Luckily, their companions on the boat were experienced globetrotters who knew that international trips, which can be unpredictable, demand flexibility and patience. “They were able to just go with the flow,” Johnson says. “They were wonderful. We didn’t get a lot of complaints.” All managed to find the humor in the situation. They had lucked out to be “captives” on a luxury ship during a revolution.
Flight from Egypt
Four group members departed for the Luxor airport Jan. 31 on the chance that they could stand by and snag seats on an outgoing flight. Two ended up pitching in with a group of archeologists to charter a plane that flew to Cairo and then out of the country; two others made it onto an EgyptAir flight to London. Fraser’s daughter explored a charter for the Grannies but discovered that hiring a plane to take them only as far as Sharm el-Sheikh, a tourist town on the southern tip of the Sinai Peninsula, would cost around $90,000. Not that they had much cash at all: Most bank teller machines were out of money, and travel agencies were accepting only cash.
Three days later the tourists flew to Luxor, 400 miles south, where they camped on the Nile cruise ship for the next four days, along with travelers from America, South Africa and Britain, as well as several Egyptians. They all decided to remain on the boat instead of moving to a hotel. “There was food, we could sleep comfortably,” Johnson says. “In the long run, it was the best thing for us.”
Fraser was impressed and grateful that nearby shopkeepers looked after them, making sure the docking area was secure. Local police boarded the boat to see that all was well.
And so on the boat they sat, the captain slowly motoring up and down the river to keep his passengers’ boredom at bay.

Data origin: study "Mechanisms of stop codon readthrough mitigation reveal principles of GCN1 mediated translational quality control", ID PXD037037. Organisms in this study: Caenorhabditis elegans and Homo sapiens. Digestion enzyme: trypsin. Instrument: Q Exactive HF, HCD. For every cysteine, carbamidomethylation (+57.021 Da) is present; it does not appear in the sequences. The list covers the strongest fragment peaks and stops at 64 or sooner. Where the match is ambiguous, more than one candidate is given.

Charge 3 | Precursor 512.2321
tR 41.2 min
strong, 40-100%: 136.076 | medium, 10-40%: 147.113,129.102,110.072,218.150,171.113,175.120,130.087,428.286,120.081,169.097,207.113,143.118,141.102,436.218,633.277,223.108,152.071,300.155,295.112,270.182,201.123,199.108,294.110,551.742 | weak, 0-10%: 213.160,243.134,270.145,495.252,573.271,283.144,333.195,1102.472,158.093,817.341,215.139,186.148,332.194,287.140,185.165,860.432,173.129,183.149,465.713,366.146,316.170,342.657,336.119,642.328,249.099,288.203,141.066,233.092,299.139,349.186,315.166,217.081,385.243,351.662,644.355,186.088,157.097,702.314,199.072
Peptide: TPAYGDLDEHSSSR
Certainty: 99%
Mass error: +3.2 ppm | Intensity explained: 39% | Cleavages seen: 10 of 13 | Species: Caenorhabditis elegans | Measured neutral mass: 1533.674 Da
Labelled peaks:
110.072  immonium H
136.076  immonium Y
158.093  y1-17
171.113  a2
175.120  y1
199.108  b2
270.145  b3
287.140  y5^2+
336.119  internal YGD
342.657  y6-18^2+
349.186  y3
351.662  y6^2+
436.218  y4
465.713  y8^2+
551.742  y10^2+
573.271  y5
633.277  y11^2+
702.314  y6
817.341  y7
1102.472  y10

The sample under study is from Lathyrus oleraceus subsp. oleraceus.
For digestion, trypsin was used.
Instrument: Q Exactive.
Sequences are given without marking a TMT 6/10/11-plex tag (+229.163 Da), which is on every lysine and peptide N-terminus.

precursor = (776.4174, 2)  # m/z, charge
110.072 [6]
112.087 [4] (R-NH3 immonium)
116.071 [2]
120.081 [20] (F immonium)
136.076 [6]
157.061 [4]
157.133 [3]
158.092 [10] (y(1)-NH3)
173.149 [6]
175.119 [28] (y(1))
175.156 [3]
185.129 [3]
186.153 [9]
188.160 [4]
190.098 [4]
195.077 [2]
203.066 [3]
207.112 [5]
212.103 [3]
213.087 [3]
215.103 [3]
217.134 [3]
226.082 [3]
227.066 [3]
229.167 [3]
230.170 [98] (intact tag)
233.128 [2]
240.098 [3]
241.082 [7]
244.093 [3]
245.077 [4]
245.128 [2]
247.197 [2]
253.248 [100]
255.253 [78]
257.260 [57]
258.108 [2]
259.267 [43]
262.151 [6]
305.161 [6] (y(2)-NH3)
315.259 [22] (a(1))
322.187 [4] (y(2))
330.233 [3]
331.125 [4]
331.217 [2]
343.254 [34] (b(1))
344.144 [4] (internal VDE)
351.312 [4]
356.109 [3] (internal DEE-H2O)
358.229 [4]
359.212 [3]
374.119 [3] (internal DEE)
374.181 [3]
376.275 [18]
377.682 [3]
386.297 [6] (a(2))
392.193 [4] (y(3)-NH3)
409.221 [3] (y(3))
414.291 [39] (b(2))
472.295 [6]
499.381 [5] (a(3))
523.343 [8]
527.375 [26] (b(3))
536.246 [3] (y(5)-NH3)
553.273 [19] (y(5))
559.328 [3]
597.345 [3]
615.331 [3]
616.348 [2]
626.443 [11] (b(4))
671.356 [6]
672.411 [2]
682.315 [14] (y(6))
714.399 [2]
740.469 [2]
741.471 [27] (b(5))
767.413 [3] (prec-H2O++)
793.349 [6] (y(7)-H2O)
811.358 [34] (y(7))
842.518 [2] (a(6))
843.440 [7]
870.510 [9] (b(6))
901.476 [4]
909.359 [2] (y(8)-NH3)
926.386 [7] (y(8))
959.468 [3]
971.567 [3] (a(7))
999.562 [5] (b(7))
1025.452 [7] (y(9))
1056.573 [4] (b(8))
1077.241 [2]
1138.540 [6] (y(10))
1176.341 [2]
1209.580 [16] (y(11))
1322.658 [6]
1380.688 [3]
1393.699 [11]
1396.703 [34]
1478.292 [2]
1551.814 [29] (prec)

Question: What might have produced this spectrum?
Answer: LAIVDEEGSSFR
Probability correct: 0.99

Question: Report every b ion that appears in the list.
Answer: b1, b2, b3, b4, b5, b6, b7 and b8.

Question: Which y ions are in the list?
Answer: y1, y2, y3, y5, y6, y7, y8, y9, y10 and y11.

On Feb. 1, several U.S. State Department officials — alerted by the Grannies’ CNN interview — arrived to help plan their flight from Egypt. The next day they flew on a State Department charter from Luxor to Athens, Greece, where U.S. Ambassador David Smith and his wife, Diane, greeted them.
But still no vacation for them: Athens was miserably cold and rainy, and the group was only able to ride a small bus around the city to see the sights.
Still, they’re returning home with Cairo footage for a webisode to release before Grannies on Safari kicks off its third season in May.
They had tickets on a Feb. 4 flight home to Chicago, which may involve a different kind of extraordinary adventure: That city is still digging out from one of the worst blizzards in its history.
Pubcast radio stations and program producers have discovered the joys — and occasional terrors — of offering domestic and international trips for fans and donors. A Current reporter in June 1999 turned up more than two dozen stations or state networks offering trips ranging from opera tours of central Europe to South African news-junkie junkets.
Program website for Grannies on Safari, which opens its third season in May.
Pat Johnson talks to Chicago’s WGN-TV about the “difficult, challenging experiences” the group had in Cairo.
The Grannies discussed their upcoming season at the Philadelphia Inquirer Travel Show in January.
The co-hosts of Grannies on Safari are best friends who decided to create a program that combines travel with arts and cultural education. Fraser was a marketing exec and Johnson an arts management consultant. The show is presented domestically by WTTW, Chicago, and syndicated by the UK Travel Channel. It airs in 120 countriies and is captioned in 16 languages, according to the producers.
Allan Phillips won a Chicago/Midwest Emmy in 2008 the soundtrack music of Grannies on Safari.
PTV at Sea offers pubcasting-theme cruises so that station donors can “experience the best of public broadcasting.”